1863 – On the same day, half a continent away, Confederate General Robert E. Lee led his defeated Army of Northern Virginia south away from the Battle of Gettysburg, Pennsylvania. This was no small matter…”Bobby Lee” had been out-foxing and out-maneuvering multiple Union Generals practically since the war began. No official surrender here…Lee’s army would survive to fight another day. While both battles were turning points, they did not spell the end of the South as many believe. There were years of hard, bitter fighting still to come with ghastly losses in life and injury. Gettysburg was, however, the last serious attempt by the South to invade the North. 

 1913 – President Woodrow Wilson addresses the Great 50 Year Reunion of Gettysburg, attended by thousands of Veterans from both sides, who swapped stories, dined together…and it would seem, forgave for a time. 

 1939 – “I consider myself the luckiest man on the face of the Earth”. After 17 years as a beloved member of Major League Baseball, New York Yankee Lou Gehrig stands in Yankee Stadium and says goodbye to his fans, having been diagnosed with a terminal disease that now bears his name. I doubt there was a dry eye in the house. I’ve posted the video below. 

God Bless America! And thank you to our service men and women that continue to make our freedoms possible.

William Jennings Bryan


Today in History, June 9: 1915 – William Jennings Bryan, US Secretary of State, resigns. After a German U-Boat had torpedoed a British passenger ship, the Lusitania, resulting in the deaths of 128 Americans, Bryan sent a conciliatory, almost apologetic message to the German government without President Wilson’s consent. Germany felt impowered and issued an aggressive statement, to which Wilson replied in kind, leaving little doubt that America would not tolerate the sinking of non-combatants. Germany backed off, for a time, and Bryan resigned in protest, believing Wilson was leading the nation towards war. Bryan had been an impressive orator, 3 times a candidate for president, and L. Frank Baum’s inspiration for the Cowardly Lion of the Wizard of Oz in 1900.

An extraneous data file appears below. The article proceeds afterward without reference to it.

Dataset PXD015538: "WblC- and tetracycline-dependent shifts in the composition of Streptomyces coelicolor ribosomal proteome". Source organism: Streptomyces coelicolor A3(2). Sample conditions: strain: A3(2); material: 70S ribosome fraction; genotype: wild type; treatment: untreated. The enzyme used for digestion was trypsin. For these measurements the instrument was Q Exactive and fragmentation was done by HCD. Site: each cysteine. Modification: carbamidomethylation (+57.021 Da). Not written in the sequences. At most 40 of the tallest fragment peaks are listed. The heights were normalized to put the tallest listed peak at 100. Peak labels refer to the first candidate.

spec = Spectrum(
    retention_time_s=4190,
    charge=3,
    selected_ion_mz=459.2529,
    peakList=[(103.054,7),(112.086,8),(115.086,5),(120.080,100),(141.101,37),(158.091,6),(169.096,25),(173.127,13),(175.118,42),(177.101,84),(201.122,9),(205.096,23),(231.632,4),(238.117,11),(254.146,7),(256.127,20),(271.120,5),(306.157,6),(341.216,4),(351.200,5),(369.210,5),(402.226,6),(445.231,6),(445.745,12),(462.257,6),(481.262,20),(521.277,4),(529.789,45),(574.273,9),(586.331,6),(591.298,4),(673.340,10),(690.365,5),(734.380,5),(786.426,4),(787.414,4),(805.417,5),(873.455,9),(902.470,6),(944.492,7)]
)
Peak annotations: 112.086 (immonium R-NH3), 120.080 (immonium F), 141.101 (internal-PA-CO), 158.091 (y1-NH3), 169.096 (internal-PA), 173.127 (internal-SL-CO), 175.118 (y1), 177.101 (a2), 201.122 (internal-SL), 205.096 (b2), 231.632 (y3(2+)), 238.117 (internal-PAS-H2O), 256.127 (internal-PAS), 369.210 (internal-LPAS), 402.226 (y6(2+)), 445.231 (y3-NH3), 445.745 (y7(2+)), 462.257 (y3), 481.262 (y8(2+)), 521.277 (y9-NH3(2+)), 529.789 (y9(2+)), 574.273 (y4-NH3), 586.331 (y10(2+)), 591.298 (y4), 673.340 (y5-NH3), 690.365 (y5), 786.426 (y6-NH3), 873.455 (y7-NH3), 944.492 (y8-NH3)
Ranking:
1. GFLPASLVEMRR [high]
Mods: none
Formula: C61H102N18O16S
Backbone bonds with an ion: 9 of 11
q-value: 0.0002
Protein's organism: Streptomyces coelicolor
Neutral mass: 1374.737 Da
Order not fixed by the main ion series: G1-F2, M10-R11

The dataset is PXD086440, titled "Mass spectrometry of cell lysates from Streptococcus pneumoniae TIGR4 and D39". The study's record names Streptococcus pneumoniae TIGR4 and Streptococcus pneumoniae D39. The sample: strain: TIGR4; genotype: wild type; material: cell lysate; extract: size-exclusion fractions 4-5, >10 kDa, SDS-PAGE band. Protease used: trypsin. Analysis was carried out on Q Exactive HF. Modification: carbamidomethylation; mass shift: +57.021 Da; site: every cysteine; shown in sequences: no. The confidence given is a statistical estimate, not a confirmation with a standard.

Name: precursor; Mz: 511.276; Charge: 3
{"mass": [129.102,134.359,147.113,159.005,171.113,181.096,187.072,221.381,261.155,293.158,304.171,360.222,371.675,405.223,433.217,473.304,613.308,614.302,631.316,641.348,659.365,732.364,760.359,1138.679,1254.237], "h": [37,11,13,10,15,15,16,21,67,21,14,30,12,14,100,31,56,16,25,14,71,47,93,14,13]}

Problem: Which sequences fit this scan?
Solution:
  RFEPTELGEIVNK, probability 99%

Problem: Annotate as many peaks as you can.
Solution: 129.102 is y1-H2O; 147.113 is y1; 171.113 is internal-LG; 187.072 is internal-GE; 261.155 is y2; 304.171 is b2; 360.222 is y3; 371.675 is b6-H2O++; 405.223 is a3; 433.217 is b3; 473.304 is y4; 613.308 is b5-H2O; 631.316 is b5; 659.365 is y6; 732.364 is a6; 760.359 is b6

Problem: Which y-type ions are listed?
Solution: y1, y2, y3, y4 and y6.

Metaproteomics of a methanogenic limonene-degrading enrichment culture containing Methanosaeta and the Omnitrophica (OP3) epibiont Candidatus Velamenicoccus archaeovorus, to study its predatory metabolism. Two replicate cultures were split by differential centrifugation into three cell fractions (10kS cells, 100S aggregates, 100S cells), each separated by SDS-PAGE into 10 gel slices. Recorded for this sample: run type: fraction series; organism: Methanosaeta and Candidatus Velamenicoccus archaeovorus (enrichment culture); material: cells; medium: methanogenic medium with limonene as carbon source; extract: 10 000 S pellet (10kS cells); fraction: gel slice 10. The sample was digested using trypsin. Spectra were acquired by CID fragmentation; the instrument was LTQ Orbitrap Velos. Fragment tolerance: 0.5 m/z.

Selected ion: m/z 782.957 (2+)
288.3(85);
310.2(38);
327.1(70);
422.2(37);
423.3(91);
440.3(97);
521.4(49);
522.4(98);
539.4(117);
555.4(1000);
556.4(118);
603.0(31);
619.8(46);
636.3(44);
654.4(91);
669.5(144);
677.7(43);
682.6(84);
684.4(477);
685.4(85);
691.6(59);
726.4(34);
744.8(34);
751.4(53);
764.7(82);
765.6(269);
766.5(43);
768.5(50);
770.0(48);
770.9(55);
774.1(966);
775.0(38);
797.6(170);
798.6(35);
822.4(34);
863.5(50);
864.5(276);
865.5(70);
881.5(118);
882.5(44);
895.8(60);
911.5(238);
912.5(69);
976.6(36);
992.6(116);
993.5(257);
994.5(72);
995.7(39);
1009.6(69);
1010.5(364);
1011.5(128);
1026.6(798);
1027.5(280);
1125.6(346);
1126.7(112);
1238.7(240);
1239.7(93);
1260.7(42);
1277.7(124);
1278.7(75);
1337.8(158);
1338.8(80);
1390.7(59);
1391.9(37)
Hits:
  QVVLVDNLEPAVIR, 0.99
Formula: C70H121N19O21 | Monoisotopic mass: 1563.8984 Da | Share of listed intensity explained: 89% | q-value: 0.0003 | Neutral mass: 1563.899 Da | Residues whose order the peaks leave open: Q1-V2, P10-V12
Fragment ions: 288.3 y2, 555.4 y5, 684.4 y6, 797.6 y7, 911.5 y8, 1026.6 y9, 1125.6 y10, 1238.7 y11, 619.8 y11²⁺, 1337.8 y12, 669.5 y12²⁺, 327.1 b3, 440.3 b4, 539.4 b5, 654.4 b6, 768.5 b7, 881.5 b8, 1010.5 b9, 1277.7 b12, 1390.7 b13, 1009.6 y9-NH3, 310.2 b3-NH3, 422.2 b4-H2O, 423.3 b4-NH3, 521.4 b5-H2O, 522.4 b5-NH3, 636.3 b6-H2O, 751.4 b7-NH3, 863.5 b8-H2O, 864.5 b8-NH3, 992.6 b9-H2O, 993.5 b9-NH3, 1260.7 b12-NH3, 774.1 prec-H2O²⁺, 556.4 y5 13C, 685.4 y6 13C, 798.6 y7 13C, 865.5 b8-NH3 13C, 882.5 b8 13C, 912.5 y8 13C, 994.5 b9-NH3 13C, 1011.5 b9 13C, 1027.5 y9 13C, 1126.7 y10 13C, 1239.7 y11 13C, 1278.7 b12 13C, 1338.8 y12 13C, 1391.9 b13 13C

“Let this great wonder of nature remain as it now is. Do nothing to mar its grandeur, sublimity and loveliness. You cannot improve on it. But what you can do is to keep it for your children, your children’s children, and all who come after you, as the one great sight which every American should see.” -President Theodore Roosevelt

grand-canyon-lighting

Today in History, February 26: 1919 – President Woodrow Wilson designates the Grand Canyon as a National Park. His nemesis and predecessor, President Theodore Roosevelt, had designated the Grand Canyon as a National Monument in 1908. Thanks, guys!